His early youth was spent on a country estate where he was able to observe the life of the
serfs and the relations between master and serf at their worst: his mother was possessed of a tyrannical nature and led her
peasants and also her immediate family a miserable life.
The sentence comes from Nabokov’s Lectures on Russian Literature. Is the sentence correct? Can you lead somebody a miserable life? Or is lead used in the sentence as a verb that is pronounced /lɛd/?
… his mother was possessed of a tyrannical nature and led her peasants and also her immediate family a miserable life.
In idiomatic Present Day English, lead (past led) is not a ditransitive verb, i.e., one which takes two objects, like elected her president or gave me a lecture.
Curiously enough, this has not always been the case:
… if he behave himself well; but, if otherwise, they lead him a Life (as they say) like a Dog.— Roger North, The Life of the Honourable Sir Dudley North, 1744.
But Nabokov’s lectures were published in 1981.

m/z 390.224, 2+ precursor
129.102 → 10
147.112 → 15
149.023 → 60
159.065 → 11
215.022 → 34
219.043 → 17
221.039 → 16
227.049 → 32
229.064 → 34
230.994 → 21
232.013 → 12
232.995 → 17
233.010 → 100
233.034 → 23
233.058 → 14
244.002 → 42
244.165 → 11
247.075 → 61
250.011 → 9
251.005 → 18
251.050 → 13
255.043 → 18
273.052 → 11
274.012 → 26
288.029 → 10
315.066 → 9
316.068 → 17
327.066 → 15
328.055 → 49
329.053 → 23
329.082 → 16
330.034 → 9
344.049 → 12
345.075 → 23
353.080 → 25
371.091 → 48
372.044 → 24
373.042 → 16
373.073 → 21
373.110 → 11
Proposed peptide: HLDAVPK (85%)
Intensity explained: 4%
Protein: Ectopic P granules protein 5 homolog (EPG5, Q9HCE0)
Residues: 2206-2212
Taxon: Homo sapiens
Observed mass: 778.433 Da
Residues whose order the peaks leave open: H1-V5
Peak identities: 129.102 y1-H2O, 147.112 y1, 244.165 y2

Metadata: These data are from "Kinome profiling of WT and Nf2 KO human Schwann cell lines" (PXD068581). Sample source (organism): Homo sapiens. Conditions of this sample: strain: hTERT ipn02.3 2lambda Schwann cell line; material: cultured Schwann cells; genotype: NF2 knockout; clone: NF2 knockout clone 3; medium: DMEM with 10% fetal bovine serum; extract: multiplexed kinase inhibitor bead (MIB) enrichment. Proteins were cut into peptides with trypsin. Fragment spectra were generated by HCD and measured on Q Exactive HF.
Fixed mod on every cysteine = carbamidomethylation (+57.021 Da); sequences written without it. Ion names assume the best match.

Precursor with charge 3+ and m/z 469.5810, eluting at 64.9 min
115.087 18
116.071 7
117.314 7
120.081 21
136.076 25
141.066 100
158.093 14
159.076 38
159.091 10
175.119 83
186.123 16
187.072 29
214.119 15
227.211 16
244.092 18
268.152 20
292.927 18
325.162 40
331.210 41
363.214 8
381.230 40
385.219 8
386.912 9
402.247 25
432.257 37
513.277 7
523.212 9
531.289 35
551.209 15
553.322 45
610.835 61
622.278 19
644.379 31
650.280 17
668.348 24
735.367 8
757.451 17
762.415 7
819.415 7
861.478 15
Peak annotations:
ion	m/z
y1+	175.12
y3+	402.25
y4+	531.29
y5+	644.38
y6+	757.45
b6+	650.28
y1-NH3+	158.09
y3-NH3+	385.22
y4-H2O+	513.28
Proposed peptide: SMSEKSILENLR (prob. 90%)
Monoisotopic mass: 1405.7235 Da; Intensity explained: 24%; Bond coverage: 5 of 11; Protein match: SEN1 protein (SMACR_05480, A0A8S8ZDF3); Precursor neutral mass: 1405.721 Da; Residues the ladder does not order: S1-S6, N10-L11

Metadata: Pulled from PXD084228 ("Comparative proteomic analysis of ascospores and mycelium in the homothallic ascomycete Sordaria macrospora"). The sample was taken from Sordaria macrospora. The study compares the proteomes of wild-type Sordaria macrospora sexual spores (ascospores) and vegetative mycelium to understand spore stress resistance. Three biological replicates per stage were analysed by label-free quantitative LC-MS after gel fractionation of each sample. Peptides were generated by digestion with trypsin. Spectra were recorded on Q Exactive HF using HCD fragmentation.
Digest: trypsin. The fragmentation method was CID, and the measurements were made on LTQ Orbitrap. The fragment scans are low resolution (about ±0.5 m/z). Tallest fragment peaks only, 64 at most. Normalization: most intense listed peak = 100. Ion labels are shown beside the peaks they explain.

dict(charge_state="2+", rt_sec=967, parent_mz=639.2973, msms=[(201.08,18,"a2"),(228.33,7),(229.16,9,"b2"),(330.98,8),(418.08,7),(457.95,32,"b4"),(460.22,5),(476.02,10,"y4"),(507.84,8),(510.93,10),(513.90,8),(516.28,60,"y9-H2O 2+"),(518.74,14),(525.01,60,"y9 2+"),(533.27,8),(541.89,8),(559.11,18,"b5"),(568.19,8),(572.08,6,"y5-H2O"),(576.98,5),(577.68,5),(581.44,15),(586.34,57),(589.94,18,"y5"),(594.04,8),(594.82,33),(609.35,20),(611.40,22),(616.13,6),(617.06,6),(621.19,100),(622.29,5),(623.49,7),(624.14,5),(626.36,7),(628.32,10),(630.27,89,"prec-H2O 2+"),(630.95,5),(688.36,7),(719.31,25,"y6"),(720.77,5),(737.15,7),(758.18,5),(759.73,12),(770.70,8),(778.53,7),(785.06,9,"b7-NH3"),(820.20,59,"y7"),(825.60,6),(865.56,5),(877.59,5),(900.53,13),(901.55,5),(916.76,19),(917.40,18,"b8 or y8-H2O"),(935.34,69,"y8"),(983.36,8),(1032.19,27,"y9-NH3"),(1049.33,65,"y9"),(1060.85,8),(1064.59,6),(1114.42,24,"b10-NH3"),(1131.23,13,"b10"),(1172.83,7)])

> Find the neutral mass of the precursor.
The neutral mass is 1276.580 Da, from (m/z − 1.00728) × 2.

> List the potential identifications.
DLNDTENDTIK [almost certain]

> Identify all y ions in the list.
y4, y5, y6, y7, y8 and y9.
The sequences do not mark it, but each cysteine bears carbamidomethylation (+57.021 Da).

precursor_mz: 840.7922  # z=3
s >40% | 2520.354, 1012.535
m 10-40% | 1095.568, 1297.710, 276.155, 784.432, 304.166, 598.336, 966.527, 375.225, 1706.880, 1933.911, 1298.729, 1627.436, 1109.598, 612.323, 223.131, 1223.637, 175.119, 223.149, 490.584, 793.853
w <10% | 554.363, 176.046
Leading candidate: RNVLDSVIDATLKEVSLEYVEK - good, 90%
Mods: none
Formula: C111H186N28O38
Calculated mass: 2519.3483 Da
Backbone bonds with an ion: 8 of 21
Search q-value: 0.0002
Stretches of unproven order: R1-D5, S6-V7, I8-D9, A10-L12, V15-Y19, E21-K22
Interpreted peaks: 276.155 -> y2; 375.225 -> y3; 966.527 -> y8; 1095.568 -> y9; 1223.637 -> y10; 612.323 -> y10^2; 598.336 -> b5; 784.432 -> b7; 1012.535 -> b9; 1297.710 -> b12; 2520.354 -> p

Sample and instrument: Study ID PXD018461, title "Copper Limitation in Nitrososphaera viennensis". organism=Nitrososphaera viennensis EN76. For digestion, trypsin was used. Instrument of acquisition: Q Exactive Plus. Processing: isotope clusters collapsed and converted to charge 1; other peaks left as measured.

What is missing is a causative — the tyrannical mother caused them to lead a miserable life – or a resultative — the mother made their lives miserable.
The easiest way to edit the clause would be to add a dependent infinitive:
… his mother was possessed of a tyrannical nature and led her peasants and also her immediate family to suffer a miserable life.
I wonder whether something like this was somehow omitted.
I could not readily find any details about Nabokov’s role in the publication of this book beyond his having given the lectures himself at various American universities. A New York Times review at the time of publication notes:
Fredson Bowers, who edited both volumes, says Nabokov’s lectures were mainly handwritten. Sometimes they lacked clear organization, and parts remained in rough notes.
Whatever the case, a proofreader at the publishing house certainly should have caught the error.